Super-Pony Power

Yay!!! Theodore O'Connor is USEF Horse of the Year!
Go pony power! Maybe this will give a much-needed boost to the US sport-pony market.
And truly....how cute is this photo?

Jan 12, 2008

My Grande Affaire

After railing against Chronicle of the Horse, and oh...let's face it the entire crop of horse magzines out there, I felt a little sentimental about my beloved Dressage & CT. (Of course I threw out all my old copies...my love for throwing things out stupidly overrode my love for this mag. Or maybe I was just drunk. Who knows for sure?)
Anyway, this past week I was trolling the Interwebs for back issues of Dressage & CT to purchase. Hell, who am I kidding?! I'll just put this out there - I was looking specifically for the series of articles that Jean-Claude Racinet wrote in defense of (and in order to better explain) Baucher's classical training methods. Yes, I really am that much of a horse-geek. There should be a word for this much equine nerdiness. I'll come up with one. Promise.
So, back to my web-search. I found some of what I was looking for, but more importantly I totes found my new favorite website/magazine. Horses For Life. Okay, so the name is sort of twee. Like, I imagine the meeting in which the final decision was between that and "Unicorns Over the Rainbow" and the founders had to choose the lesser of two evils. So, the name isn't good. But the magazine totally rules. I've only minimally browsed it, but there is some good content in this. And if you subscribe you get complete access to their archives. I will be printing and filing this shit for months. I mean, don't get me wrong. I don't think there is a huge market for this magazine. It's hardcore classical dressage. But for those of you who are into that, you should get your butts to their website ASAP. I am not kidding. This morning I discovered an entire article devoted to the proper classical method of carrying the whip. I just about peed myself.
But really, whether you get off on the whole classical vs. competitive dressage debate, this magazine seems like a must for anyone truly interested in dressage. I don't believe anyone who wants to succeed at dressage can get away with not understanding the mechanics and minutiae of the sport, no matter how much talent you have. And if it's boring and hard - well, too bad. If you want to be good at something you have to be educated about it. End of story. And this magazine truly addresses the true essence of the sport. Their articles are about the mechanics of equitation and how we, as riders, can hinder or help the equine in our mastery of the highest level of this art. There are discussions on how the stomach muscles work, on why the consensus that rollkur is bad but why we see horses in their natural state trotting or cantering far behind the verticle..... This goes far beyond how to ride the perfect half-pass to score that 70% at our next show (yeah, I'm talking to you Dressage Today).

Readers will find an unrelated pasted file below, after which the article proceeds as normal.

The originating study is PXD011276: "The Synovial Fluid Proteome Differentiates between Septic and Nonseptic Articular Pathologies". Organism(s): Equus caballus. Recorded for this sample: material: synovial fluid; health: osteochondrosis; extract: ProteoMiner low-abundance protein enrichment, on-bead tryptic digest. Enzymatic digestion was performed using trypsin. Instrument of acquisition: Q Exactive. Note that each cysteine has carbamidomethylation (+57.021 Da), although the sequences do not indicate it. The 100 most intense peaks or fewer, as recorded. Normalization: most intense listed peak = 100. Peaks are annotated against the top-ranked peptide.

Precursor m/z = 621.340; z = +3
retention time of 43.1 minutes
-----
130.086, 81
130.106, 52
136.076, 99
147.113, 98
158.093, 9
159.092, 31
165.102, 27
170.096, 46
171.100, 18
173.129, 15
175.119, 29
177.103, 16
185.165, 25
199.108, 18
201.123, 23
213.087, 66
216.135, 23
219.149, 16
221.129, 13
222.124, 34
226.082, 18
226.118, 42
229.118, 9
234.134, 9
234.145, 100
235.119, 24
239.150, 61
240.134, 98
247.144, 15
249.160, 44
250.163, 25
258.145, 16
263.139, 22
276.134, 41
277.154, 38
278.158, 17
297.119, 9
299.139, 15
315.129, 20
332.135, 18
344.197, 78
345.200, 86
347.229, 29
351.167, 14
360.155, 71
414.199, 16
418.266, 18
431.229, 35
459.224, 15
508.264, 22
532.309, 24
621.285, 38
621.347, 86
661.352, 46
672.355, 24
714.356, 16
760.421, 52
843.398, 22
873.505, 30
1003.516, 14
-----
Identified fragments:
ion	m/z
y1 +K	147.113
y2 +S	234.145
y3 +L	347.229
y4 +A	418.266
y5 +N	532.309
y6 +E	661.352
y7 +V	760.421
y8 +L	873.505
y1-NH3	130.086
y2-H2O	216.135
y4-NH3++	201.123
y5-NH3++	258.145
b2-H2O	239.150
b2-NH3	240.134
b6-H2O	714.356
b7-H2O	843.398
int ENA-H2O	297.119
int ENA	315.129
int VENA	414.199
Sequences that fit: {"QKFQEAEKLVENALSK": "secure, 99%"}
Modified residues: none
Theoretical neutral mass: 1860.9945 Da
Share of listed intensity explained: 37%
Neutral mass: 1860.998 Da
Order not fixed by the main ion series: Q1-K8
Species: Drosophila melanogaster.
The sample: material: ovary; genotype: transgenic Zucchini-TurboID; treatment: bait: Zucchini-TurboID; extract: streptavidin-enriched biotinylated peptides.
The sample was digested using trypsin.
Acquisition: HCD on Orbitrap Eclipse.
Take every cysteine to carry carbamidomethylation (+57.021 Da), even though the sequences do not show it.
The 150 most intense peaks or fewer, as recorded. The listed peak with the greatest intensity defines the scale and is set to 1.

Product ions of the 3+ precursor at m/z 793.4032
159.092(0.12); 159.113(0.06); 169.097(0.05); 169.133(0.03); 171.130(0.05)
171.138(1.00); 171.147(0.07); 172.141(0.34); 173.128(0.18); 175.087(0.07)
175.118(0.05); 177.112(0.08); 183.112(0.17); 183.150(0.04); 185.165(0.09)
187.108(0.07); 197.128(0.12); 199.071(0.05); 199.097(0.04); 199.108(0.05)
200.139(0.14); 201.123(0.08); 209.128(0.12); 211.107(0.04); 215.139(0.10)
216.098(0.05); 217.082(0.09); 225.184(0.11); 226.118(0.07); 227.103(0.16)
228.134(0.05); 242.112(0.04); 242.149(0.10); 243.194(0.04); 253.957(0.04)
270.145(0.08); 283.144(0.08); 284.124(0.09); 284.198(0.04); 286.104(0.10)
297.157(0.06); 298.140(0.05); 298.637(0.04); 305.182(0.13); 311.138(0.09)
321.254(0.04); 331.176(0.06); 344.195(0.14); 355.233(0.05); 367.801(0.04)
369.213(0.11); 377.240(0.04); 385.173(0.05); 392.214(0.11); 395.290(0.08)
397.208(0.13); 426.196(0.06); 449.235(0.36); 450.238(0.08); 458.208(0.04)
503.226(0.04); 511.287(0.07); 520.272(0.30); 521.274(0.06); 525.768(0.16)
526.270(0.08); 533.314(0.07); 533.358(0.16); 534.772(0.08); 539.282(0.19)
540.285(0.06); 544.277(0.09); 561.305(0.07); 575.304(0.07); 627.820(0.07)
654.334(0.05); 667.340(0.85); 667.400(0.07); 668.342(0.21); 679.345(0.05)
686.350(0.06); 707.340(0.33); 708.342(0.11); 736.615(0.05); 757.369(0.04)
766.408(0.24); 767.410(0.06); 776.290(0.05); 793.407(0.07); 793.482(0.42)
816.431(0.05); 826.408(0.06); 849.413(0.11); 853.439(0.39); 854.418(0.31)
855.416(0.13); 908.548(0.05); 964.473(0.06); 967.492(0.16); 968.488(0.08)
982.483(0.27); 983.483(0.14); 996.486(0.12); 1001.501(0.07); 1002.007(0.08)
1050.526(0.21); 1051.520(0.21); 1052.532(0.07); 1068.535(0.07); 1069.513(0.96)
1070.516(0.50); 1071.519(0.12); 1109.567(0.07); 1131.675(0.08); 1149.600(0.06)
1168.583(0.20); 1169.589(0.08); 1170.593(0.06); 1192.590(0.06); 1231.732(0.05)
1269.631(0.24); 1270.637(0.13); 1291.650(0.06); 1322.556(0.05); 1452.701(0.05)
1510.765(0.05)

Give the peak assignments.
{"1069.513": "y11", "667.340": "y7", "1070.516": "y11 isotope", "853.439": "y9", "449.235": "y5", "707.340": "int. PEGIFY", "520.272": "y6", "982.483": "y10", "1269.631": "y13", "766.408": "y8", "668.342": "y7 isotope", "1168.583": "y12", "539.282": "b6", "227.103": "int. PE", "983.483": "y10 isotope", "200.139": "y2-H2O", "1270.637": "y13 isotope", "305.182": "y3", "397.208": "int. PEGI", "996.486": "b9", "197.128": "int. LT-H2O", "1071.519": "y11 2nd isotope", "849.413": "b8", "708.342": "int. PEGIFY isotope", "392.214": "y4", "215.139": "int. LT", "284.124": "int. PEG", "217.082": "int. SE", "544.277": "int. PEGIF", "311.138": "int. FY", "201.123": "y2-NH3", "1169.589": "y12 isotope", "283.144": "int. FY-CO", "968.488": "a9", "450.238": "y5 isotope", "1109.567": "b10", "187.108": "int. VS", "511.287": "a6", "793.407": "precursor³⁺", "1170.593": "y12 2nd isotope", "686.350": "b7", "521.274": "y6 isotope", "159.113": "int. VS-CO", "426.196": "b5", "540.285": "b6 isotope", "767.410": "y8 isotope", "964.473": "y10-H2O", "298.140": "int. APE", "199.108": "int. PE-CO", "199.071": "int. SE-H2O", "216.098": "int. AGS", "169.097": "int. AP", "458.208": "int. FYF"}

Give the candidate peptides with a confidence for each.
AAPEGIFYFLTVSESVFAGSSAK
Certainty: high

And you know what totally cinched a subscription to this magazine for me? A free video posted on the site of Nuno Olivera practicing the canter backwards. Yes, you did read that correctly. Frankly, I thought it was a lost art. I figured I would never see this silly (not particularly useful) movement in reality. Well, I'm super glad I finally did. It's brilliant. There aren't words to describe how bizzare and moving it it to watch this old clip. To me it is far grander than even seeing the airs above the ground. It is the complete trust and confidence of the horse in his rider to even contemplate performing collection at such a level that his movement can be projected backwards. It seems mind-boggling because it is the very antithesis of what I try to promote in my horses everyday - forward, forward, forward.

Presidential Gag

Please.... The Chronicle of the Horse typically annoys me a bit anyway. Maybe they could stand to have a bit more content and less fluff. But that's my problem with all horse magazines anymore. Holla at me if you loooved Dressage & CT and are sad at its demise. I mean, there was some serious content. Sometimes my eyes glazed over, but shit.....I want a riding magzine (not all, mind) to challenge my thinking and bring out the academic in me. Yeah, fluff is good. I'm all about reading US Weekly and then pulling out a new behavioral study on dogs. But jeez, is it really necessary to devote an entire article on the new trends in riding-wear? And then write an umpteenth article on how to ride the perfect 20m circle? Okay, Dressage Today. I get it. Most dressage riders in the country ride at a very low level and that's your target audience. But would it freaking kill you to do some higher-level work sometimes?! No, it wouldn't. Really.